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The answers were measured, thoughtful, typically Roger Federer. What had occurred on court for the preceding hour and 48 minutes was anything but.
In a lifetime of remarkable amassed statistics, the numbers were unpleasant. The third-set bagel was only his second in the 21st Century, his first at Wimbledon in 22 appearances.
Just weeks shy of his 40th birthday, it had all the indications of a sorry farewell. Those seated on Centre Court felt it, so too the smattering that gathered in a walkway at the All England Club to catch another fleeting glimpse of Federer as he went from the court to his post-match interviews.
The man himself was in no rush to find out the answer to what’s next. When he had double surgery on his troublesome right knee, the end goal was only ever about being fit for Wimbledon. Having achieved that, what now exactly?
The immediate obvious response with the manner of the defeat and taking into account his age was that it was time for tennis’ biggest-ever star to call it quits.
And yet Federer hinted his desire was still to carry on amid those measured responses. When pushed on the retirement question, he said simply: “I hope that’s not going to happen. The goal is to play.”
A decision will have to come soon, perhaps even by the end of the week. His name is on the list for the Swiss team at the Tokyo Olympics, and the US Open follows fairly rapidly after that.
Having worked so hard to get back fit enough to play at Wimbledon – a rehabilitation programme that has taken far longer than Federer and his team ever anticipated – the effort is surely too much for just a solitary Wimbledon quarter-final.
And after all he has played just 13 singles matches since his return. More match fitness could easily equate to greater success.
Short term, the Olympics brings with it some logistical challenges with the Covid restrictions but Federer has grown accustomed that in the various bubbles on the ATP Tour.
But beyond the remaining weeks of the 2021 season, he needs to ask himself what he’s doing it for by carrying on.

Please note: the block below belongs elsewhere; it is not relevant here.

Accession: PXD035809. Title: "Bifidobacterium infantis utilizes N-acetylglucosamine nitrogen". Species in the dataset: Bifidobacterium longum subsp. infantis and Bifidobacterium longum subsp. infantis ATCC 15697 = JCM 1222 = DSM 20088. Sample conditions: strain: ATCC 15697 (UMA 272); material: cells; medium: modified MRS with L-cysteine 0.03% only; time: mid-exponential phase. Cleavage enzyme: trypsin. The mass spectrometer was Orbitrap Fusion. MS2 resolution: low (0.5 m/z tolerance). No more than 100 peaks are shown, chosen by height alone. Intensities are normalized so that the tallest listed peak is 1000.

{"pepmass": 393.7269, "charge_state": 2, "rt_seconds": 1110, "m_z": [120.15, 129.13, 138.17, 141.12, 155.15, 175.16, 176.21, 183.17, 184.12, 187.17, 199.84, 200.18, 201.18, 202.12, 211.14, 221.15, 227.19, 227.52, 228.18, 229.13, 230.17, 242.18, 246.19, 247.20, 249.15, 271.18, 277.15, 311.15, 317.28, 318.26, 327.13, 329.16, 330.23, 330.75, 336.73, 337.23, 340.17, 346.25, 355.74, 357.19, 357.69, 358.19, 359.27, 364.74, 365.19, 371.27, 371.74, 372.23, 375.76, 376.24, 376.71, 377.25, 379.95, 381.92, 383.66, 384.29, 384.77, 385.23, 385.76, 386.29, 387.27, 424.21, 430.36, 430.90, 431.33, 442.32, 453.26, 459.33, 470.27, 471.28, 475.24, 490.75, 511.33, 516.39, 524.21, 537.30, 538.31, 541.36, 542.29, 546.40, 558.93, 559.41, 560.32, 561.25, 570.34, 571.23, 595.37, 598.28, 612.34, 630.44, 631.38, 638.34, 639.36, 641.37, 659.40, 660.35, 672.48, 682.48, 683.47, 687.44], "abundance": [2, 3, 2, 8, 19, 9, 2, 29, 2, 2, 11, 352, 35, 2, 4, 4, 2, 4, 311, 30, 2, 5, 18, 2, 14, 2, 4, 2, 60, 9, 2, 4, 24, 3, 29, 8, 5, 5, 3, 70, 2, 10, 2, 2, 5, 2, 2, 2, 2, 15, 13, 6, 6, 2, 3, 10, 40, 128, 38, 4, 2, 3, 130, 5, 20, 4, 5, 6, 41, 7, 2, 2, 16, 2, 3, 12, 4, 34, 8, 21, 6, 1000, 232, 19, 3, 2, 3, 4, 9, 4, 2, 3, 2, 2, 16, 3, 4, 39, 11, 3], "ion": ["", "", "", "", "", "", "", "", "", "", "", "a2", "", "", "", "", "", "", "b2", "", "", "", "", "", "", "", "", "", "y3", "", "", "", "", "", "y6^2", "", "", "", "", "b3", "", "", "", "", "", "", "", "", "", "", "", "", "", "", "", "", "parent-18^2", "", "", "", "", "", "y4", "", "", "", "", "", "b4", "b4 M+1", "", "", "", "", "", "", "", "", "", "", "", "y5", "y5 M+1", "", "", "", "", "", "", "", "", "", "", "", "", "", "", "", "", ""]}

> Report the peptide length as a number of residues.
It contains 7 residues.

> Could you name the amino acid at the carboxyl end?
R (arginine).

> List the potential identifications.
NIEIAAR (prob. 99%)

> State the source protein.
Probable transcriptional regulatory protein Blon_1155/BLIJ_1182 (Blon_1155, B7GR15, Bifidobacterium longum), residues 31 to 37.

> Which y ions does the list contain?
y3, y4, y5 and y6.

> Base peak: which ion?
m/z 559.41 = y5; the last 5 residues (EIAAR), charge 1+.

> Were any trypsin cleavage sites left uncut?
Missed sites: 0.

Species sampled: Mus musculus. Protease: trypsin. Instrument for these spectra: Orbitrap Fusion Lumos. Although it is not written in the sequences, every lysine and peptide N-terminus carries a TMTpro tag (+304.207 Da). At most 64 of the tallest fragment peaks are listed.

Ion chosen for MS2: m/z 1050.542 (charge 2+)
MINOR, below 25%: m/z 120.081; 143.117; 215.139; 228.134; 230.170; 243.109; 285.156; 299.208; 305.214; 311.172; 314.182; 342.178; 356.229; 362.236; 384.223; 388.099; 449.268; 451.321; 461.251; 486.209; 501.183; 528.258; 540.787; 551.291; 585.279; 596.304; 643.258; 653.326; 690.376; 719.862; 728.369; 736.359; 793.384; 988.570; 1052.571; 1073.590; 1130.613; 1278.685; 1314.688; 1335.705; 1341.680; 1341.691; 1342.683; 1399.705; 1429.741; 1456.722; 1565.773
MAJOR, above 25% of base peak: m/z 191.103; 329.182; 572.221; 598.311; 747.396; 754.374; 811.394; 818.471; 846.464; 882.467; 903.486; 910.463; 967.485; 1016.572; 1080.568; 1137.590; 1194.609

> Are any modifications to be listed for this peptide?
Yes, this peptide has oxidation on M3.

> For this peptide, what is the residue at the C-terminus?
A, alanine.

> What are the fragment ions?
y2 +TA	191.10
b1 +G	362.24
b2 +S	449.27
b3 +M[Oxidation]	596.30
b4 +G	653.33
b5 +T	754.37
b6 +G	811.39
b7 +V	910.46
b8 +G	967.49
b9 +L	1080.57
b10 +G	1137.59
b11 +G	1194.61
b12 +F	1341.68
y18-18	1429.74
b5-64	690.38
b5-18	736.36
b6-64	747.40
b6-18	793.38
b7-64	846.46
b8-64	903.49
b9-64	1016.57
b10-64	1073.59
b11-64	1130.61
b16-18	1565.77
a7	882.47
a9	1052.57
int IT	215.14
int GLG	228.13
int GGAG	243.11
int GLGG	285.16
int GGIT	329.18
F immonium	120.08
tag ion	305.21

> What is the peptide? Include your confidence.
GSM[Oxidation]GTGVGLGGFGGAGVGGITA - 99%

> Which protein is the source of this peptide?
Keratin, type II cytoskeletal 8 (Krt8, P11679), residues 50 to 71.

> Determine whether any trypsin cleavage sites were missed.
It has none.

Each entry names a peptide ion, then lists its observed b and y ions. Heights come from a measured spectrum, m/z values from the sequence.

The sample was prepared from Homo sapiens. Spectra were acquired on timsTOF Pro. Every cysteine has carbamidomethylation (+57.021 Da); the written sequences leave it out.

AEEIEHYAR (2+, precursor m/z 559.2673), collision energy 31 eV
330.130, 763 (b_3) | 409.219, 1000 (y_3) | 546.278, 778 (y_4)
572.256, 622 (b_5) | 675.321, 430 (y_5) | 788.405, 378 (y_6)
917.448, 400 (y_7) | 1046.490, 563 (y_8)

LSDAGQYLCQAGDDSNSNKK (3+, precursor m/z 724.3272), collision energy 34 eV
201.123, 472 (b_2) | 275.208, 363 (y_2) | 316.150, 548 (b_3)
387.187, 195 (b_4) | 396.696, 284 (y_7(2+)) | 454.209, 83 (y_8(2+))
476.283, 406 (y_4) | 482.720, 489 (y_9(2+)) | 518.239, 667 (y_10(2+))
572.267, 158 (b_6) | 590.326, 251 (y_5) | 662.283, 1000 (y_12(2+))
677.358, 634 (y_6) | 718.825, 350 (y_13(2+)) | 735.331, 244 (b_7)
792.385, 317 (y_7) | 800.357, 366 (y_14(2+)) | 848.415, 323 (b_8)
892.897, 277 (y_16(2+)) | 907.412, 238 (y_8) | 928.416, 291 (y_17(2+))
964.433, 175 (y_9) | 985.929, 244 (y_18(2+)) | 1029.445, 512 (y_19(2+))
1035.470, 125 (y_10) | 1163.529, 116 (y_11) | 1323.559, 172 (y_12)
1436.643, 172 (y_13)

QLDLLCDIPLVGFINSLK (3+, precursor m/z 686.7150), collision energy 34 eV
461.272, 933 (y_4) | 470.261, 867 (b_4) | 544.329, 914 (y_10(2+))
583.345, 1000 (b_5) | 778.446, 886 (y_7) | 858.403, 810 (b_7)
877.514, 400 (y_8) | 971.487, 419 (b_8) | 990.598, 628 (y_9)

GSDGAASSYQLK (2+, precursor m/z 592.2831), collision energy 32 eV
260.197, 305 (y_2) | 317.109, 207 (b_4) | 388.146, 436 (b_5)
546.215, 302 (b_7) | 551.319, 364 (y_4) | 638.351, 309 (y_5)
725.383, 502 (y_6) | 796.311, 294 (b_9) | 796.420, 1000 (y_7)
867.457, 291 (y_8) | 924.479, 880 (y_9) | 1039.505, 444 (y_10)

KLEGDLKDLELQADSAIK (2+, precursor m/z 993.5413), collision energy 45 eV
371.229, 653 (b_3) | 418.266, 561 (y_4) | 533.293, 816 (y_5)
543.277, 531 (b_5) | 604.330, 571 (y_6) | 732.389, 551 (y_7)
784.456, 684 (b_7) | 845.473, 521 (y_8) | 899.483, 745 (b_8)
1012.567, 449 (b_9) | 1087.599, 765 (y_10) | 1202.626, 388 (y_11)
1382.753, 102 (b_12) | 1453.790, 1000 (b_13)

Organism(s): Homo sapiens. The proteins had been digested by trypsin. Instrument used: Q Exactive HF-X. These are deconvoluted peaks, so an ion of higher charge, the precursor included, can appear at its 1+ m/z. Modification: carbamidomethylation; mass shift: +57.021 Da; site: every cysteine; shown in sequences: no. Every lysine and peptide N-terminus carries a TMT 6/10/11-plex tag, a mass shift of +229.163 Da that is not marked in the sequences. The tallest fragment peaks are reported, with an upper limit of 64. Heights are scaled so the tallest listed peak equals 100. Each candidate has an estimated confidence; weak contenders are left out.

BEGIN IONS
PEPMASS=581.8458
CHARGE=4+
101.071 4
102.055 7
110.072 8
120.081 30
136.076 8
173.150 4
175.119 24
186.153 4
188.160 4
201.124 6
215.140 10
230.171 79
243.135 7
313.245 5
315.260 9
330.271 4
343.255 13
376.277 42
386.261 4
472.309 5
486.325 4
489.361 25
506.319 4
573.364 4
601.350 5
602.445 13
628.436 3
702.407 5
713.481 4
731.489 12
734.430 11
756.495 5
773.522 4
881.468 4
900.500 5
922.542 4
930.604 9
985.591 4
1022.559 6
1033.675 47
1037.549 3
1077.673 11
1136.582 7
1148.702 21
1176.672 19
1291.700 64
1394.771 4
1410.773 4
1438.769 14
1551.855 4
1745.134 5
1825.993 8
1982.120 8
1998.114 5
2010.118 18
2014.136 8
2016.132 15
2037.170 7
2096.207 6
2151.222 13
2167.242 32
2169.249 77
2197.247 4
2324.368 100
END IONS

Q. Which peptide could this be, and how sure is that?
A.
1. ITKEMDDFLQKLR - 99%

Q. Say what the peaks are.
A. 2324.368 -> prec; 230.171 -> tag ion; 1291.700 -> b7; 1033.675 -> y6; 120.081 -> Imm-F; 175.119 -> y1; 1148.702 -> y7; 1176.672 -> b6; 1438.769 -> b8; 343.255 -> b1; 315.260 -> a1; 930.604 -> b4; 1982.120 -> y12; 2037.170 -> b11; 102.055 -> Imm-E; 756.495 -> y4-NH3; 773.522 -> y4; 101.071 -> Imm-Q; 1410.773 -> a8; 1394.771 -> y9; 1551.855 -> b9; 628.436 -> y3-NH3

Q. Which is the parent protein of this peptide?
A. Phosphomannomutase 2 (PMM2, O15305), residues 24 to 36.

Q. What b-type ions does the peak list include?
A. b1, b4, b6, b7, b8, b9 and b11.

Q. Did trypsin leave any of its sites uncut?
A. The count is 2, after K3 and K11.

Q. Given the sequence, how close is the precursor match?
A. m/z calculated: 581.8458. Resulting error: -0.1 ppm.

He can’t have missed the sunken figure that Andy Murray cut in his similarly forlorn Wimbledon exit last week, another former world No1 questioning whether it was worth all the hard work.
That response might have merely been in the heat of the moment, a view that may have softened since for Murray. But the pair still talk of their passion for the game, and their enjoyment in playing.
Murray has ceded that he will probably never mix it at the business end of the Grand Slams again. For Federer it is different – he has made it clear that, for all the enjoyment, he wants to carry on while still being competitive at the big tournaments.
On the evidence of some of his previous matches at Wimbledon the past 10 days, he surely can be, and a Wimbledon quarter-final was still no mean feat with what his body has been through.
“I said everything waits until Wimbledon is done,” he said after the straight-sets loss to Hubert Hurkacz. “Wimbledon is done now, I haven’t taken a decision yet where we go from here.
“I’m actually very happy I made it as far as I did here and I actually was able to play Wimbledon at the level that I did after everything I went through. Of course, I would like to play it again but, at my age, you’re just never sure what’s around the corner.”
Wimbledon would dearly love to have him back.